The purpose of this study was to compare 12-month mortality risks among patients who had recently had prescriptions filled for conventional antipsychotics, atypical antipsychotics, or nonantipsychotic psychiatric medications in outpatient settings following a dementia diagnosis. We controlled for potential differences in patient characteristics among medication groups and performed various sensitivity analyses. We hypothesized that mortality rates for patients taking antipsychotics would be higher than for patients taking nonantipsychotic psychiatric medications.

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Study Cohort

The study used data, with identifiers removed, from national Department of Veterans Affairs (VA) registries maintained by the VA Serious Mental Illness Treatment, Research, and Evaluation Center for veterans who received a dementia diagnosis in VA health care settings. The VA Ann Arbor Healthcare System Institutional Review Board approved the study.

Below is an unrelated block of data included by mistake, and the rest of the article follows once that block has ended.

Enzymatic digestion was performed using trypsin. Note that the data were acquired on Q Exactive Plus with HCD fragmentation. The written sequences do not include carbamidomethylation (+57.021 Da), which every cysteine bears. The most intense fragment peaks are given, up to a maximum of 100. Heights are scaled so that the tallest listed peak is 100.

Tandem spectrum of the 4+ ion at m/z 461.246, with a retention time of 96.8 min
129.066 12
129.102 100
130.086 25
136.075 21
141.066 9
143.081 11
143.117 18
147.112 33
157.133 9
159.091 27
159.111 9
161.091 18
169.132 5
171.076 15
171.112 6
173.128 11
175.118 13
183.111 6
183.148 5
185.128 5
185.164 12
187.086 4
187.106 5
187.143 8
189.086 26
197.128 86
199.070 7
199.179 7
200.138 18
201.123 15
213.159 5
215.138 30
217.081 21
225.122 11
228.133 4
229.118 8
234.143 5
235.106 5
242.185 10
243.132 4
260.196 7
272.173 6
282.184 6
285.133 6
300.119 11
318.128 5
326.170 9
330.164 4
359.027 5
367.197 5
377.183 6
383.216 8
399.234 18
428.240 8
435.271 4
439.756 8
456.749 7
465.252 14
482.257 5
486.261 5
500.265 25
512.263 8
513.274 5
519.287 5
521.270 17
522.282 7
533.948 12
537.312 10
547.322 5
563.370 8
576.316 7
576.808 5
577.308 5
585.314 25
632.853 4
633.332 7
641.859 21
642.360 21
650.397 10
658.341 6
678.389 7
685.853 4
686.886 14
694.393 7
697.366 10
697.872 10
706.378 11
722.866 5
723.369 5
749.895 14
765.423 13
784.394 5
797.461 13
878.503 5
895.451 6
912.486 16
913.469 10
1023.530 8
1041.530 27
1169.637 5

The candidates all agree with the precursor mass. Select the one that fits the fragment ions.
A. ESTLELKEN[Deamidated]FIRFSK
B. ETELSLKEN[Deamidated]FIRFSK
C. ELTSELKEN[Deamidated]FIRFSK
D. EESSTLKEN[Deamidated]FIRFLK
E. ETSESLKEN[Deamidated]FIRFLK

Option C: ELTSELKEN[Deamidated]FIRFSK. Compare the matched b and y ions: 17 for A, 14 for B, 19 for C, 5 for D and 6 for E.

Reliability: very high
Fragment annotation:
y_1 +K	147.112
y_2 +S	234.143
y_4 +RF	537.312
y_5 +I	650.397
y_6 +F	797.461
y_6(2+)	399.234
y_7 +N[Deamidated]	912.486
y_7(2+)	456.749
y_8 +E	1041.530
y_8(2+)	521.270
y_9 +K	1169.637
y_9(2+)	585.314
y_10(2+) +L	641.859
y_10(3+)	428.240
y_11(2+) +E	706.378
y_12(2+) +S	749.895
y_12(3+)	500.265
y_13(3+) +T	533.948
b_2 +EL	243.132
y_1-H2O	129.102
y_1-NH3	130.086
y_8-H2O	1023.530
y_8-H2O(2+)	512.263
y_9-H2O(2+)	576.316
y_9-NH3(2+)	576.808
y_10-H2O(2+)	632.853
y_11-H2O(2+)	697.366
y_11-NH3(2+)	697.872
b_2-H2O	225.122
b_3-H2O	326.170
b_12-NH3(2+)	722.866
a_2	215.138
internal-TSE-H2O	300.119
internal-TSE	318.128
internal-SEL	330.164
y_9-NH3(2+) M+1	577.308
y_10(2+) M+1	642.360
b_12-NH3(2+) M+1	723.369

Patients were included in the study if they 1) were over age 65, 2) had received a dementia diagnosis in fiscal year 2002 or 2003, 3) had not used psychiatric medications in the 6 months before the dementia diagnosis, and 4) had begun outpatient treatment with psychiatric medication in the 6 months following the dementia diagnosis. This strategy was intended to increase the likelihood that the medication was prescribed for neuropsychiatric symptoms associated with dementia rather than another condition and that dementia was an active condition at the time the new prescription was filled. The final sample included 10,615 patients.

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Antipsychotic Medications

The atypical antipsychotic agents included aripiprazole, clozapine, olanzapine, quetiapine, risperidone, and ziprasidone. The conventional agents included chlorpromazine, fluphenazine, mesoridazine, perphenazine, thioridazine, trifluoperazine, haloperidol, loxapine, molindone, pimozide, and thiothixene.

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Other Psychiatric Medications